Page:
Jewish Journal

Some MOCA board members are wary of Eli Broad

by Dean Rotbart

December 17, 2008 | 1:05 pm

Los Angeles County Museum of Art

The New York Times is reporting today that some at Los Angeles’ Museum of Contemporary Art “have grown wary” of philanthropist Eli Broad and his possibly less-than-generous effort to provide financial support to ailing MOCA.

In an Op-Ed article published last month in the Los Angeles Times, Broad, who along with his wife Edythe are the subject of my Monday ‘The Memo’ this week, promised to donate an additional $30 million to MOCA, if others would also pledge big bucks.

NYT reporter Edward Wyatt notes that the Broad’s offer is for $15 million in fresh funds for MOCA’s dwindling endowment and another $15 million to help cover operations and exhibits over the next five years.

Yet Wyatt reports that some wary MOCA board members say Broad’s terms “put him in the position to control the museum or its collections if the museum is not able to complete its fund-raising efforts.”

Kind of like a stealth hostile takeover.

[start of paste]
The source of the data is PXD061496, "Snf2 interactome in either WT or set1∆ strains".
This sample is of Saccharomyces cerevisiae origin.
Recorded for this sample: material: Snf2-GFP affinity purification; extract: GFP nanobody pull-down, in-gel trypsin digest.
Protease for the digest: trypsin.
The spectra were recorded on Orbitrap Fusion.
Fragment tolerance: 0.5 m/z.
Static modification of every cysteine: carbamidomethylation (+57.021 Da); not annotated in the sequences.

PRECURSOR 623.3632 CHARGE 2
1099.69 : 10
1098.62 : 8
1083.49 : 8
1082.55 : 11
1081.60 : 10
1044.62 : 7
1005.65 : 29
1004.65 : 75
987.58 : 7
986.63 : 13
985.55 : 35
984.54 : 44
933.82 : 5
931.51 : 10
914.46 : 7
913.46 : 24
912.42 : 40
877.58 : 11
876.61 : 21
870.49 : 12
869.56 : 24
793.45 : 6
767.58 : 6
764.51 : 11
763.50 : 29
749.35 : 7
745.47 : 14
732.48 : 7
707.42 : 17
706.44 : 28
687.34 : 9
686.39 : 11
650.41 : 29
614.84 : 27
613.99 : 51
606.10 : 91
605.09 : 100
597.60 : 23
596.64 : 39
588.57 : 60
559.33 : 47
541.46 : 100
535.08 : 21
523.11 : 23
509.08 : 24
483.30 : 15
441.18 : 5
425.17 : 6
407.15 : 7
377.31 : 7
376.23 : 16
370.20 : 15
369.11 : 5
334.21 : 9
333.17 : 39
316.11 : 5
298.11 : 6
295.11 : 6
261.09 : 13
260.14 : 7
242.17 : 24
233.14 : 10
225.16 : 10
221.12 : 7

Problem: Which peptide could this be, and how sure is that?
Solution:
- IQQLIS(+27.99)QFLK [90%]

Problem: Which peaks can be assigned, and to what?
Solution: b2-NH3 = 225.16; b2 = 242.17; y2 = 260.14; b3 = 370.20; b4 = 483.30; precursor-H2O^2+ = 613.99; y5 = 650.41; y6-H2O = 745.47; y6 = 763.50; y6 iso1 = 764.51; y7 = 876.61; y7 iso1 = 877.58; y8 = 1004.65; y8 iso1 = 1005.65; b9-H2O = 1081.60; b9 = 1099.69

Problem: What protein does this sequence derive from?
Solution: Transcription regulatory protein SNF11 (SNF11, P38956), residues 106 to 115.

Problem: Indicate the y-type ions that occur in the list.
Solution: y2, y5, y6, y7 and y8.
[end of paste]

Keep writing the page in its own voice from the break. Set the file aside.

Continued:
The Times reported that The Broad Art Foundation issued a statement saying it will back any solution to MOCA’s fiscal crisis if the plan achieves five goals:  “maintains MOCA’s independence, keeps MOCA headquartered on Grand Avenue, continues MOCA’s world-class exhibition program, preserves its collection for view by the broadest public, and provides financial assurances that would provide the institution with long-term financial health.”

Such a five-part solution is easy to envision.  It is spelled B-R-O-A-D. 

One item in the Times article that Eli and Edythe are not likely to reprint in their press clippings is Wyatt’s assertion that MOCA’s collection “is widely considered to be of greater depth and quality than Mr. Broad’s.” 

No wonder Eli is willing to fork over $30 million to have a shot at controlling the entire MOCA collection, too.

What a charitable guy!

Tracker Pixel for Entry


View our privacy policy and terms of service.




Dean Rotbart’s take on the Jewish world and Israel.

Read more.